These ructions have taken a toll on all of Montreal’s residents and placed an enormous financial burden on the city. No one has been immune—including those who simply want to enjoy a quiet evening downtown. My own work was repeatedly disrupted by the nightly noise on the streets below my apartment. I was trying to complete a review of a densely scholarly book on an obscure and distant topic—Michael Miller’s Rabbis and Revolution, an erudite history of the Jews of 19th-century Moravia (today part of the Czech Republic). But one evening, while I was studying this book about the smallest and least understood Jewish community in all of Europe, the loud street protests had a counterintuitive effect: They helped me to appreciate just how edifying the 19th-century experiences of Jews in one province of the Austro-Hungarian Empire might be in taking stock of the troubling situation today in the province of Quebec—and how relevant history is to the present.
I had just finished reading the tragic, inspiring story of Carl Heinrich Spitzer when the police helicopters began buzzing overhead, a sound I had learned to connect with some precision to the imminent arrival of the raucous student hoards at the streets below. Spitzer was a young Moravian Jewish student who was murdered, along with four others, by Austrian soldiers who fired live rounds into a student demonstration in Vienna on March 13th, 1848. Those students were agitating not against modest hikes in tuition, but for such fundamental freedoms as a free press, a constitution, and liberation from the yoke of an oppressive monarchy.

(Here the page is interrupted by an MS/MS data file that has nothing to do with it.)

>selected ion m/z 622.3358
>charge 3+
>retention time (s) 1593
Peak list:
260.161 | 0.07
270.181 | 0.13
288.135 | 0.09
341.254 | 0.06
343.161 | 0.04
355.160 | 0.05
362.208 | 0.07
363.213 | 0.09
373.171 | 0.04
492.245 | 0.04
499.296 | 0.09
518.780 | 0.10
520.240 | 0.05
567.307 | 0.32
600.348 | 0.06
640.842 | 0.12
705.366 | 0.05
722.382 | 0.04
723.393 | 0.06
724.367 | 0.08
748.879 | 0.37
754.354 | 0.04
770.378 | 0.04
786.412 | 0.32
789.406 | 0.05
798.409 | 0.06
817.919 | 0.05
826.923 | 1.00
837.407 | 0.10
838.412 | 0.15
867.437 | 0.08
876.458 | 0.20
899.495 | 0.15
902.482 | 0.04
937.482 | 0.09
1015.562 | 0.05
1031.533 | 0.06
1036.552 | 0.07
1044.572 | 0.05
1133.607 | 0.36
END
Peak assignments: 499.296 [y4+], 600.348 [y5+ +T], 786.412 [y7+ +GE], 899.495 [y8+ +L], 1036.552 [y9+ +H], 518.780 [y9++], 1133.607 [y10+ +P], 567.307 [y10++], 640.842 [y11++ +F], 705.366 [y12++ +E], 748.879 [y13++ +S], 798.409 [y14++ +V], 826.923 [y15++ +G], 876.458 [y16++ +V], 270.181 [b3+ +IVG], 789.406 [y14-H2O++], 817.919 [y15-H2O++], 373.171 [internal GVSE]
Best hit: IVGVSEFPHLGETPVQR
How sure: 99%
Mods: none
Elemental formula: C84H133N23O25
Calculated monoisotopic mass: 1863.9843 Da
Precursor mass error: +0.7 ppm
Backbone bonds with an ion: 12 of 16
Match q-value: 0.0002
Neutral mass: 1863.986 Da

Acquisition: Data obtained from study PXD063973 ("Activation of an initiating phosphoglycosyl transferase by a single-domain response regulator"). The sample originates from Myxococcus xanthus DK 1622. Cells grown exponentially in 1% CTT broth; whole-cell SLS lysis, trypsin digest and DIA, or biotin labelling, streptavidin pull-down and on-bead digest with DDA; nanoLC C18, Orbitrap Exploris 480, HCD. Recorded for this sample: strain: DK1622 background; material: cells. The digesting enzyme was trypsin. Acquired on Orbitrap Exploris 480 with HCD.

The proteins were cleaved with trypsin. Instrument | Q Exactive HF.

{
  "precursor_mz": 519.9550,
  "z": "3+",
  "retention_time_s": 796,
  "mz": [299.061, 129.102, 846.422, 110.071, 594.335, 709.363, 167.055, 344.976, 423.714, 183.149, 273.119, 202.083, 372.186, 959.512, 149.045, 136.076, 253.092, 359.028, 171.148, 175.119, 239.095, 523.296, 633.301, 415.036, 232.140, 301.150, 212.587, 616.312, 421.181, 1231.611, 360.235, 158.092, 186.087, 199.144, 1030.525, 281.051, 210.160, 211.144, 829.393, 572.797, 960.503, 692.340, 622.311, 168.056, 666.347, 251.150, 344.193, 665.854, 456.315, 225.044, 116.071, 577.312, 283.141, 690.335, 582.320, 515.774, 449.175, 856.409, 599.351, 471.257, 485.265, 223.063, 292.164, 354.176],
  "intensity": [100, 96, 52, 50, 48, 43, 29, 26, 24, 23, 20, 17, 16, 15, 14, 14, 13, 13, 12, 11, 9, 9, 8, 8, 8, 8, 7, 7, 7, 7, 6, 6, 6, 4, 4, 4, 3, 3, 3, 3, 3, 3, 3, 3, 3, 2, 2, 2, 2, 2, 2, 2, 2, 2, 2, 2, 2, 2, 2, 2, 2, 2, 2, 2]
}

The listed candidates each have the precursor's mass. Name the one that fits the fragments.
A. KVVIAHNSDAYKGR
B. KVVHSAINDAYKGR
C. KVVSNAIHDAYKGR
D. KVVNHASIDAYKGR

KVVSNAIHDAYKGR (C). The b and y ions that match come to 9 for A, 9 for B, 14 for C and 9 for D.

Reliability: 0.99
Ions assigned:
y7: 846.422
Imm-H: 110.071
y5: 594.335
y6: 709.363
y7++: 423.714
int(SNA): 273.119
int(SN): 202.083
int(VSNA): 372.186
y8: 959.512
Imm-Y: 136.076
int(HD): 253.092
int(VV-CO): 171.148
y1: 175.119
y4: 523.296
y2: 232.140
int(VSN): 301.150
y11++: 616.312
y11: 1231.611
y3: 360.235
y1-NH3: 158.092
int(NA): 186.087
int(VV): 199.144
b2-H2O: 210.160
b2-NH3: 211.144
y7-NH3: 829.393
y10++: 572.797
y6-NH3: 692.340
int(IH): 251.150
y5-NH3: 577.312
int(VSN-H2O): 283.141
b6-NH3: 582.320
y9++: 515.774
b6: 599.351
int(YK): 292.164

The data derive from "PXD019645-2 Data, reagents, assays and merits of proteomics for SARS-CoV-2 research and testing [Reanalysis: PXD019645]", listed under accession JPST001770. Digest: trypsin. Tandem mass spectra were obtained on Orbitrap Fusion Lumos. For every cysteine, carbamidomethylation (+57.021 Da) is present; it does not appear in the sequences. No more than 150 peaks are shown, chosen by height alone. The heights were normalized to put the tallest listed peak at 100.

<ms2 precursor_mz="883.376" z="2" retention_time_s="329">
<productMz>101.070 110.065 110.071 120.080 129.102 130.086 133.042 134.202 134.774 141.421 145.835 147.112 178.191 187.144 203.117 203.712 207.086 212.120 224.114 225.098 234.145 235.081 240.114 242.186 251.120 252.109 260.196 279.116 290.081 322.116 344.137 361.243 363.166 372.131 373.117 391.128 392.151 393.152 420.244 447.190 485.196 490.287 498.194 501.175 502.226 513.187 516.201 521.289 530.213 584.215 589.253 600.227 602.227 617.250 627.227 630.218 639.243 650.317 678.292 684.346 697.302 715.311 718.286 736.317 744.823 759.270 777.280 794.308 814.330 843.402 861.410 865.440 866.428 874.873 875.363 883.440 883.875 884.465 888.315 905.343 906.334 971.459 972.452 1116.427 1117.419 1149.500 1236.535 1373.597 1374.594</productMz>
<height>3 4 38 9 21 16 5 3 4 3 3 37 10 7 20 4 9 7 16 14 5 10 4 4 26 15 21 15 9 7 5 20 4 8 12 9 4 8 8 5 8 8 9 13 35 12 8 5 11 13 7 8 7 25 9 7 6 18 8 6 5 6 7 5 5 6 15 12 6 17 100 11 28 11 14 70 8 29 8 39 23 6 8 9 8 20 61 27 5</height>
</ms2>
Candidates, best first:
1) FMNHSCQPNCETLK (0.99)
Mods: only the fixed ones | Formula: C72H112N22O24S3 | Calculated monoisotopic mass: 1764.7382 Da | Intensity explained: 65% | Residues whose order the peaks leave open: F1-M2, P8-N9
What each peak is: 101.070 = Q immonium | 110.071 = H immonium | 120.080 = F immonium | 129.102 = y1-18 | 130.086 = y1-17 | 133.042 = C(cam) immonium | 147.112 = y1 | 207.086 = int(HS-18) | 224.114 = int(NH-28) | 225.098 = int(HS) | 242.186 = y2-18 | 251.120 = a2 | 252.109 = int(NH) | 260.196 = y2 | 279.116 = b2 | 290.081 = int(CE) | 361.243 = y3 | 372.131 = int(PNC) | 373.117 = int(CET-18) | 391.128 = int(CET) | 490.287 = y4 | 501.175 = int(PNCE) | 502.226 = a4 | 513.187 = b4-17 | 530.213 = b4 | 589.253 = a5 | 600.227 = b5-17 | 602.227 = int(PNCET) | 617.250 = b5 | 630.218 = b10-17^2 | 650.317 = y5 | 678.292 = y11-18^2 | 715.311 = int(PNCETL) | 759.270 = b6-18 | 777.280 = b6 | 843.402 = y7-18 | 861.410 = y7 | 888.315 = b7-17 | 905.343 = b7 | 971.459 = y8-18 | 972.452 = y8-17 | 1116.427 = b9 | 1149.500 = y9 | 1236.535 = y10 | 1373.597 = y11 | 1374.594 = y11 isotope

In Quebec, by contrast, the “issue” being championed by Khadir’s comrades—who have dubbed him and his daughter “martyrs”—is a very modest fee hike for students currently paying the lowest tuitions in North America for first-rate educations at such august academic institutions as McGill and l’Université de Montréal.
As I continued to ponder the story of Moravian Jewry in the age of Enlightenment and modern nationalism, more moral lessons for Montreal kept presenting themselves. Among the many parallels between the unique situation of the 19th-century Moravian Jewish communities and that of Montreal today, none is more striking than their analogously ambiguous and uncomfortable postures vis-à-vis the larger two ethnic groups in their respective societies. In the decades following the 1848 uprising against the ruling Hapsburgs, long-simmering tensions between the powerful German-speaking Austrian minority and the indigenous Czech majority exploded. The struggle for independence by the latter group was realized only following the First World War, with Moravia integration into the newly created Czechoslovakian state. While the Jews of Bohemia had long allied themselves with the Czechs, Moravian Jews tended, understandably enough, to be sympathetic to the “enlightened despots” of Austria who had pioneered the emancipation of the Jews of Europe, beginning in 1782 with Joseph II’s Edict of Tolerance. As Miller writes, “Although Czech speakers constituted approximately 70 percent of Moravia’s population in the second half of the 19th century, Moravia’s Jews consistently sided with—and cast their lot with—the German-speaking minority.”